Always nice to make the paper. (Thanks Jamie Fluery!) We appeared before the Plymouth Board of Public Works (BOW) on September 11th. We were mainly there to discuss the drainage for the project, but we also took the opportunity to present the proposed re-plat and the variances that will before the BZA.
Water Street Townhomes is a READI project in which we partnered with the City of Plymouth to receive grant money. The plan is for 12 two bedroom townhomes and an attached commercial building with 2 one bedroom flats. The project includes the removal of two existing homes and a reconfiguration of the City’s parking lot at the corner of Garro and Water Streets.
The replat combines 7 existing lots into two lots, one going back to the City as parking and the other for Water Street Townhomes project. The variances are partially for the City and partially for the townhouse project:
- Parking Space Size Variance (City) – 9′ x 19′ in lieu of 10′ x 20′. 9′ x 19′ meets INDOT standards. It also matches the parking lot layout used in the City’s LaPorte Street lot.
- Parking Aisle Size Variance (City) – 17′ in lieu of 20′. A 17′ aisle is larger than INDOT standards. Again, similar to that found in the City’s LaPorte Street parking lot.
- Off-street Parking Variance (Both) – 0 in lieu of 14. We are adding additional spaces to the parking lot that more than cover this, but we have made the entire lot the City’s ownership to clean things up for the future.
- Rear Yard Setback Variance (Townhomes) – 2’6″ in lieu of 10′. This goes along with the parking variance above. Since the entire parking lot will be within the City’s parcel, this moves the property line up adjacent to the building.
- Side Yard Setback (Townhomes) – 6′ in lieu of 20′. This setback and the rear yard setback above are not consistent with the downtown area where most buildings have no setback on sides or rear. This change allows us to have an additional unit here too.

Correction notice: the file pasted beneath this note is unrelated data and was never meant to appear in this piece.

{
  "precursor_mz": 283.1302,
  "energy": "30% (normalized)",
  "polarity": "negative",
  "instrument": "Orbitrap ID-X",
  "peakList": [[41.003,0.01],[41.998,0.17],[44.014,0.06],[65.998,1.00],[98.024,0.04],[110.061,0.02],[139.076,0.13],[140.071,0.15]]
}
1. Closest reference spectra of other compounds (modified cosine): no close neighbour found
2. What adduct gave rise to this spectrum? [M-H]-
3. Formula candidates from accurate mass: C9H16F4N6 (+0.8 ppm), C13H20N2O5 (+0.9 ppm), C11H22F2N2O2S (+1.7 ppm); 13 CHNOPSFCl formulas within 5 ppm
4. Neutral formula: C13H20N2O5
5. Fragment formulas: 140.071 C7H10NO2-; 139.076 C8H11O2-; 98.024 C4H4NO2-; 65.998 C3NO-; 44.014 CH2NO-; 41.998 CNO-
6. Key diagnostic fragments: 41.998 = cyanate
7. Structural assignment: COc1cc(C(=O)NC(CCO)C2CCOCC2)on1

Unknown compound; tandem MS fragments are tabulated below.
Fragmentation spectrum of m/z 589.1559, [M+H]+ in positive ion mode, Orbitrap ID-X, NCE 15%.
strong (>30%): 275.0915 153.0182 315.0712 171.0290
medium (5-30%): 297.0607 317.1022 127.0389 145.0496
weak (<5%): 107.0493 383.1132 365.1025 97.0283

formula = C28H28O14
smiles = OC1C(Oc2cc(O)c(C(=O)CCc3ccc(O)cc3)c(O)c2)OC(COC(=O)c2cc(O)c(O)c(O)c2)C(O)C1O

We wanted the BOW to know what was coming and hopefully weigh in with their support for the re-plat and the variances. They did. It is important for the underlying boards and committees to know the position of the elected officials that appoint them.
The drainage issue was a bit more complicated. The existing drainage for the parking lot is handled with a drywell. This is allowed in the ordinance, but is generally not the preferred method for City staff. The storage requirements are similar, but the difference is the amount of engineering required for a standard detention method as opposed to the straightforward drywall volume per square foot calculation. By bringing it to the BOW first, before going to the Technical Review Committee, we were able to explain the situation and get the BOW backing, allowed the City staff to acquiesce. Plymouth currently has no City Engineer, so all drainage issues are farmed out to a consultant in Indianapolis who has not familiarity with Plymouth properties. The BOW agreed to this method, saving time for us as the developer and saving consulting fees for the City.
This project is a good example of a public/private partnership to meet the goals of the City while allowing a developer to meet these goals in a responsible and profitable manner. This project would be difficult to complete economically in the current climate without this type of public support.
There are times when the regulations have become too stringent because of a past problem. This allows staff very little flexibility. When a project has the support of the elected officials, then staff has permission to look for solutions, rather than concentrate of esoteric problems.